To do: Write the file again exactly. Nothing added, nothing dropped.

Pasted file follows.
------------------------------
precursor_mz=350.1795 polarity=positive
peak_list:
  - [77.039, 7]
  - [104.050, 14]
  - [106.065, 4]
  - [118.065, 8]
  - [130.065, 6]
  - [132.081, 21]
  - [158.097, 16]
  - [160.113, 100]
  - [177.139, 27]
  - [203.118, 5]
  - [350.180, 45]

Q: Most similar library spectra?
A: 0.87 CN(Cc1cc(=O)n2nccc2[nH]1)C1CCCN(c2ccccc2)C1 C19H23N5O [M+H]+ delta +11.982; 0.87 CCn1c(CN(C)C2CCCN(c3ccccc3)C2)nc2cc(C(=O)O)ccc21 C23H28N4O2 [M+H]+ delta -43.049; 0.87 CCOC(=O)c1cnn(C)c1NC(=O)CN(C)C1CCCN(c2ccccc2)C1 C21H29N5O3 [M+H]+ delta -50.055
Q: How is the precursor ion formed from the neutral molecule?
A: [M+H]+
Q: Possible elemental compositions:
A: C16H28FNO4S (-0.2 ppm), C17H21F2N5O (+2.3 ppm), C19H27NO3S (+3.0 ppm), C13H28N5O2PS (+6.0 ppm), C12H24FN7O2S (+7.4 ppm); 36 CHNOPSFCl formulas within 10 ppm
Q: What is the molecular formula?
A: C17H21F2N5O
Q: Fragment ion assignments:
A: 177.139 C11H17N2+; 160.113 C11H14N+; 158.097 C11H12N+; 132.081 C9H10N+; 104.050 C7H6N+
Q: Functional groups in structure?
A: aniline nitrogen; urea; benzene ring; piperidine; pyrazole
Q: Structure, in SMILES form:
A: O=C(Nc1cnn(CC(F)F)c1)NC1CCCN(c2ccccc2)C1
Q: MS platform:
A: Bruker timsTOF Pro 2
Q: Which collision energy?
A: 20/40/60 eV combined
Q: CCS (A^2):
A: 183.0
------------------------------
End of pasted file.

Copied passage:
precursor_mz=350.1795 polarity=positive
peak_list:
  - [77.039, 7]
  - [104.050, 14]
  - [106.065, 4]
  - [118.065, 8]
  - [130.065, 6]
  - [132.081, 21]
  - [158.097, 16]
  - [160.113, 100]
  - [177.139, 27]
  - [203.118, 5]
  - [350.180, 45]

Q: Most similar library spectra?
A: 0.87 CN(Cc1cc(=O)n2nccc2[nH]1)C1CCCN(c2ccccc2)C1 C19H23N5O [M+H]+ delta +11.982; 0.87 CCn1c(CN(C)C2CCCN(c3ccccc3)C2)nc2cc(C(=O)O)ccc21 C23H28N4O2 [M+H]+ delta -43.049; 0.87 CCOC(=O)c1cnn(C)c1NC(=O)CN(C)C1CCCN(c2ccccc2)C1 C21H29N5O3 [M+H]+ delta -50.055
Q: How is the precursor ion formed from the neutral molecule?
A: [M+H]+
Q: Possible elemental compositions:
A: C16H28FNO4S (-0.2 ppm), C17H21F2N5O (+2.3 ppm), C19H27NO3S (+3.0 ppm), C13H28N5O2PS (+6.0 ppm), C12H24FN7O2S (+7.4 ppm); 36 CHNOPSFCl formulas within 10 ppm
Q: What is the molecular formula?
A: C17H21F2N5O
Q: Fragment ion assignments:
A: 177.139 C11H17N2+; 160.113 C11H14N+; 158.097 C11H12N+; 132.081 C9H10N+; 104.050 C7H6N+
Q: Functional groups in structure?
A: aniline nitrogen; urea; benzene ring; piperidine; pyrazole
Q: Structure, in SMILES form:
A: O=C(Nc1cnn(CC(F)F)c1)NC1CCCN(c2ccccc2)C1
Q: MS platform:
A: Bruker timsTOF Pro 2
Q: Which collision energy?
A: 20/40/60 eV combined
Q: CCS (A^2):
A: 183.0